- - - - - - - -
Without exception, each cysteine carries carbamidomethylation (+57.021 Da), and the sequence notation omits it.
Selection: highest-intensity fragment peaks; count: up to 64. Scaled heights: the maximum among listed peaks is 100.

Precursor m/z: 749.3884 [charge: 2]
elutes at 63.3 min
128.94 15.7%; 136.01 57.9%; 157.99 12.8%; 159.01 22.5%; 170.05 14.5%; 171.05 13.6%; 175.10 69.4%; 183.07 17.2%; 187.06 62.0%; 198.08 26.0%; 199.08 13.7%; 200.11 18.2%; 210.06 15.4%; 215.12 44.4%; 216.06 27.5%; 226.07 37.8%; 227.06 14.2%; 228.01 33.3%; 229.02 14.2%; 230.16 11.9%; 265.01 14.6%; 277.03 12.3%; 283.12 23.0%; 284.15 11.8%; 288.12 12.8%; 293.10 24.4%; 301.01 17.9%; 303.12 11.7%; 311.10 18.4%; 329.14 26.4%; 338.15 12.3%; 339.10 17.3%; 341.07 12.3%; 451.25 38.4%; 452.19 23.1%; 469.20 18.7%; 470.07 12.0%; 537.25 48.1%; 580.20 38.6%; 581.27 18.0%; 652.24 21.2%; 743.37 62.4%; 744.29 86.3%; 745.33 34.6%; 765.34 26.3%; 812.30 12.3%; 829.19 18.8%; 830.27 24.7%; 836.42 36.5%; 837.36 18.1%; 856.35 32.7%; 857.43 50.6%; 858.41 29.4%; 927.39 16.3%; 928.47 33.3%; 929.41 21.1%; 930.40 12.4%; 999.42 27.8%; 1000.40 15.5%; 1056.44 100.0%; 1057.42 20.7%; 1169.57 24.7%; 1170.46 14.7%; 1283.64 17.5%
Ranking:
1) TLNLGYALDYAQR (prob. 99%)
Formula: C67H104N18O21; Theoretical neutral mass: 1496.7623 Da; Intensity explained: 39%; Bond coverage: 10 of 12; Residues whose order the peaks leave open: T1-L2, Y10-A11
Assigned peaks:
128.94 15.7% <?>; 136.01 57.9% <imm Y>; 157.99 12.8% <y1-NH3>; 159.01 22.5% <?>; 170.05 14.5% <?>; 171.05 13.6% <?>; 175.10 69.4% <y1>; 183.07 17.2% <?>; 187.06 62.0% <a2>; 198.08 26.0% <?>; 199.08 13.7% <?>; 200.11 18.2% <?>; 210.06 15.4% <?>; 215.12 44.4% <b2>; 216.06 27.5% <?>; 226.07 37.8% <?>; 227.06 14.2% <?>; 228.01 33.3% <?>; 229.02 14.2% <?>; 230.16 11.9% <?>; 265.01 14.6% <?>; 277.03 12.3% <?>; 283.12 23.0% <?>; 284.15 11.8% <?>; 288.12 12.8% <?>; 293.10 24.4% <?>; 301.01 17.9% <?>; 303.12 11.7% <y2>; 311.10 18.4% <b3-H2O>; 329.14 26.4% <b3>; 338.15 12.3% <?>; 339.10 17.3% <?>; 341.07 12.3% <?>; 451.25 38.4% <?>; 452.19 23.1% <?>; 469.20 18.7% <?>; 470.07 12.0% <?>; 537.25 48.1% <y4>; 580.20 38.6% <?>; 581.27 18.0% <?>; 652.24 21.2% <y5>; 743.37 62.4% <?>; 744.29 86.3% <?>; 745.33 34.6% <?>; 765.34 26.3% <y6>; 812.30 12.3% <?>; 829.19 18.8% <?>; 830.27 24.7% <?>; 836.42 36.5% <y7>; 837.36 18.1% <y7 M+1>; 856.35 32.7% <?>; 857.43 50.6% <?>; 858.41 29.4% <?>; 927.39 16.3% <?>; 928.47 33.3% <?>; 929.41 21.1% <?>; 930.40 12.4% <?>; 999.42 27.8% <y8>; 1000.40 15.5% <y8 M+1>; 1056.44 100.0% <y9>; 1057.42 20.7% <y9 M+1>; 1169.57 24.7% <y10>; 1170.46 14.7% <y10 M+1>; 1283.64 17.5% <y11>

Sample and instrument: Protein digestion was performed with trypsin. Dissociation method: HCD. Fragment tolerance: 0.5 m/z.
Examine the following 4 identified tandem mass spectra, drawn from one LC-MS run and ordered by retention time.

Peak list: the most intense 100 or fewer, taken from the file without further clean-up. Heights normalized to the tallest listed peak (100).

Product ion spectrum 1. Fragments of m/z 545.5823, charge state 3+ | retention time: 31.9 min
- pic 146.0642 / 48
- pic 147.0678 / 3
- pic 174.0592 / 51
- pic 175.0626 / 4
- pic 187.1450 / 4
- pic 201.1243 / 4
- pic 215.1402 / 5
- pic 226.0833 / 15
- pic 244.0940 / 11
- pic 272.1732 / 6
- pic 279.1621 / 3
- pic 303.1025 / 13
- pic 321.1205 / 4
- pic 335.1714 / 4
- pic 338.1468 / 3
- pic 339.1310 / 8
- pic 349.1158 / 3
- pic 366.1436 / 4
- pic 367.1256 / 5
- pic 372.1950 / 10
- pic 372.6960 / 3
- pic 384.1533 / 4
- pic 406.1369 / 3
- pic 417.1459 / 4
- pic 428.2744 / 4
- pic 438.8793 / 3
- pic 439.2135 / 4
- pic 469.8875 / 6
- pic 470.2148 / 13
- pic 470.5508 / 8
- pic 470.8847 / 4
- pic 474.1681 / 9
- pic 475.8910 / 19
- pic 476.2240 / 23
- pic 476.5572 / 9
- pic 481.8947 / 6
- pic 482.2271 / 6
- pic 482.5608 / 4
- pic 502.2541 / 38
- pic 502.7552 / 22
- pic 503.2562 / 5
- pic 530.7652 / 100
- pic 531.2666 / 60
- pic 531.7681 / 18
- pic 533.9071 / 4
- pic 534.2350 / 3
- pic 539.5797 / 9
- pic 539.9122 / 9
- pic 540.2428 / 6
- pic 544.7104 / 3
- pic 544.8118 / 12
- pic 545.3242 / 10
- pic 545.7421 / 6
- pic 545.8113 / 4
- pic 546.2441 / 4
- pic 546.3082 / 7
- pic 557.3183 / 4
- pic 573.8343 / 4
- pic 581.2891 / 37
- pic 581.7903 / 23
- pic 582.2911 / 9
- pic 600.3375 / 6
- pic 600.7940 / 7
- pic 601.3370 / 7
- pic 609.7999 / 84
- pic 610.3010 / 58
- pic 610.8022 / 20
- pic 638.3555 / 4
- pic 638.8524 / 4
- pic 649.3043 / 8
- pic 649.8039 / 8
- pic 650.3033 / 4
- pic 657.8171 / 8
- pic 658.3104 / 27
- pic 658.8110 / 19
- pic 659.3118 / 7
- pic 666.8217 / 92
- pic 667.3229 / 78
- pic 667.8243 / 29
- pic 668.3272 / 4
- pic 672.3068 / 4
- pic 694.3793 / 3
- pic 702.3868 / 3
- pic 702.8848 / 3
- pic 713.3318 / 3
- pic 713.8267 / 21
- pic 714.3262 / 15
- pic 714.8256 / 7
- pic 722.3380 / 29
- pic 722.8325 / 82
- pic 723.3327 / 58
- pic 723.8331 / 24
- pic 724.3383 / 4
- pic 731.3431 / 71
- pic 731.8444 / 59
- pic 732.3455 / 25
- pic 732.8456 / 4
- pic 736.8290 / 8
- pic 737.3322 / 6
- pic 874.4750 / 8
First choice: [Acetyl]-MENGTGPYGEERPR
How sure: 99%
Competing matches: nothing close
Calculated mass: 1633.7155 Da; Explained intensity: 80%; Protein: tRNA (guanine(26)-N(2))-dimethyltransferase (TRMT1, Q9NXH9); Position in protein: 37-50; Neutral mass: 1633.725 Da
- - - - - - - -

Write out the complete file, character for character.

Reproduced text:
Without exception, each cysteine carries carbamidomethylation (+57.021 Da), and the sequence notation omits it.
Selection: highest-intensity fragment peaks; count: up to 64. Scaled heights: the maximum among listed peaks is 100.

Precursor m/z: 749.3884 [charge: 2]
elutes at 63.3 min
128.94 15.7%; 136.01 57.9%; 157.99 12.8%; 159.01 22.5%; 170.05 14.5%; 171.05 13.6%; 175.10 69.4%; 183.07 17.2%; 187.06 62.0%; 198.08 26.0%; 199.08 13.7%; 200.11 18.2%; 210.06 15.4%; 215.12 44.4%; 216.06 27.5%; 226.07 37.8%; 227.06 14.2%; 228.01 33.3%; 229.02 14.2%; 230.16 11.9%; 265.01 14.6%; 277.03 12.3%; 283.12 23.0%; 284.15 11.8%; 288.12 12.8%; 293.10 24.4%; 301.01 17.9%; 303.12 11.7%; 311.10 18.4%; 329.14 26.4%; 338.15 12.3%; 339.10 17.3%; 341.07 12.3%; 451.25 38.4%; 452.19 23.1%; 469.20 18.7%; 470.07 12.0%; 537.25 48.1%; 580.20 38.6%; 581.27 18.0%; 652.24 21.2%; 743.37 62.4%; 744.29 86.3%; 745.33 34.6%; 765.34 26.3%; 812.30 12.3%; 829.19 18.8%; 830.27 24.7%; 836.42 36.5%; 837.36 18.1%; 856.35 32.7%; 857.43 50.6%; 858.41 29.4%; 927.39 16.3%; 928.47 33.3%; 929.41 21.1%; 930.40 12.4%; 999.42 27.8%; 1000.40 15.5%; 1056.44 100.0%; 1057.42 20.7%; 1169.57 24.7%; 1170.46 14.7%; 1283.64 17.5%
Ranking:
1) TLNLGYALDYAQR (prob. 99%)
Formula: C67H104N18O21; Theoretical neutral mass: 1496.7623 Da; Intensity explained: 39%; Bond coverage: 10 of 12; Residues whose order the peaks leave open: T1-L2, Y10-A11
Assigned peaks:
128.94 15.7% <?>; 136.01 57.9% <imm Y>; 157.99 12.8% <y1-NH3>; 159.01 22.5% <?>; 170.05 14.5% <?>; 171.05 13.6% <?>; 175.10 69.4% <y1>; 183.07 17.2% <?>; 187.06 62.0% <a2>; 198.08 26.0% <?>; 199.08 13.7% <?>; 200.11 18.2% <?>; 210.06 15.4% <?>; 215.12 44.4% <b2>; 216.06 27.5% <?>; 226.07 37.8% <?>; 227.06 14.2% <?>; 228.01 33.3% <?>; 229.02 14.2% <?>; 230.16 11.9% <?>; 265.01 14.6% <?>; 277.03 12.3% <?>; 283.12 23.0% <?>; 284.15 11.8% <?>; 288.12 12.8% <?>; 293.10 24.4% <?>; 301.01 17.9% <?>; 303.12 11.7% <y2>; 311.10 18.4% <b3-H2O>; 329.14 26.4% <b3>; 338.15 12.3% <?>; 339.10 17.3% <?>; 341.07 12.3% <?>; 451.25 38.4% <?>; 452.19 23.1% <?>; 469.20 18.7% <?>; 470.07 12.0% <?>; 537.25 48.1% <y4>; 580.20 38.6% <?>; 581.27 18.0% <?>; 652.24 21.2% <y5>; 743.37 62.4% <?>; 744.29 86.3% <?>; 745.33 34.6% <?>; 765.34 26.3% <y6>; 812.30 12.3% <?>; 829.19 18.8% <?>; 830.27 24.7% <?>; 836.42 36.5% <y7>; 837.36 18.1% <y7 M+1>; 856.35 32.7% <?>; 857.43 50.6% <?>; 858.41 29.4% <?>; 927.39 16.3% <?>; 928.47 33.3% <?>; 929.41 21.1% <?>; 930.40 12.4% <?>; 999.42 27.8% <y8>; 1000.40 15.5% <y8 M+1>; 1056.44 100.0% <y9>; 1057.42 20.7% <y9 M+1>; 1169.57 24.7% <y10>; 1170.46 14.7% <y10 M+1>; 1283.64 17.5% <y11>

Sample and instrument: Protein digestion was performed with trypsin. Dissociation method: HCD. Fragment tolerance: 0.5 m/z.
Examine the following 4 identified tandem mass spectra, drawn from one LC-MS run and ordered by retention time.

Peak list: the most intense 100 or fewer, taken from the file without further clean-up. Heights normalized to the tallest listed peak (100).

Product ion spectrum 1. Fragments of m/z 545.5823, charge state 3+ | retention time: 31.9 min
- pic 146.0642 / 48
- pic 147.0678 / 3
- pic 174.0592 / 51
- pic 175.0626 / 4
- pic 187.1450 / 4
- pic 201.1243 / 4
- pic 215.1402 / 5
- pic 226.0833 / 15
- pic 244.0940 / 11
- pic 272.1732 / 6
- pic 279.1621 / 3
- pic 303.1025 / 13
- pic 321.1205 / 4
- pic 335.1714 / 4
- pic 338.1468 / 3
- pic 339.1310 / 8
- pic 349.1158 / 3
- pic 366.1436 / 4
- pic 367.1256 / 5
- pic 372.1950 / 10
- pic 372.6960 / 3
- pic 384.1533 / 4
- pic 406.1369 / 3
- pic 417.1459 / 4
- pic 428.2744 / 4
- pic 438.8793 / 3
- pic 439.2135 / 4
- pic 469.8875 / 6
- pic 470.2148 / 13
- pic 470.5508 / 8
- pic 470.8847 / 4
- pic 474.1681 / 9
- pic 475.8910 / 19
- pic 476.2240 / 23
- pic 476.5572 / 9
- pic 481.8947 / 6
- pic 482.2271 / 6
- pic 482.5608 / 4
- pic 502.2541 / 38
- pic 502.7552 / 22
- pic 503.2562 / 5
- pic 530.7652 / 100
- pic 531.2666 / 60
- pic 531.7681 / 18
- pic 533.9071 / 4
- pic 534.2350 / 3
- pic 539.5797 / 9
- pic 539.9122 / 9
- pic 540.2428 / 6
- pic 544.7104 / 3
- pic 544.8118 / 12
- pic 545.3242 / 10
- pic 545.7421 / 6
- pic 545.8113 / 4
- pic 546.2441 / 4
- pic 546.3082 / 7
- pic 557.3183 / 4
- pic 573.8343 / 4
- pic 581.2891 / 37
- pic 581.7903 / 23
- pic 582.2911 / 9
- pic 600.3375 / 6
- pic 600.7940 / 7
- pic 601.3370 / 7
- pic 609.7999 / 84
- pic 610.3010 / 58
- pic 610.8022 / 20
- pic 638.3555 / 4
- pic 638.8524 / 4
- pic 649.3043 / 8
- pic 649.8039 / 8
- pic 650.3033 / 4
- pic 657.8171 / 8
- pic 658.3104 / 27
- pic 658.8110 / 19
- pic 659.3118 / 7
- pic 666.8217 / 92
- pic 667.3229 / 78
- pic 667.8243 / 29
- pic 668.3272 / 4
- pic 672.3068 / 4
- pic 694.3793 / 3
- pic 702.3868 / 3
- pic 702.8848 / 3
- pic 713.3318 / 3
- pic 713.8267 / 21
- pic 714.3262 / 15
- pic 714.8256 / 7
- pic 722.3380 / 29
- pic 722.8325 / 82
- pic 723.3327 / 58
- pic 723.8331 / 24
- pic 724.3383 / 4
- pic 731.3431 / 71
- pic 731.8444 / 59
- pic 732.3455 / 25
- pic 732.8456 / 4
- pic 736.8290 / 8
- pic 737.3322 / 6
- pic 874.4750 / 8
First choice: [Acetyl]-MENGTGPYGEERPR
How sure: 99%
Competing matches: nothing close
Calculated mass: 1633.7155 Da; Explained intensity: 80%; Protein: tRNA (guanine(26)-N(2))-dimethyltransferase (TRMT1, Q9NXH9); Position in protein: 37-50; Neutral mass: 1633.725 Da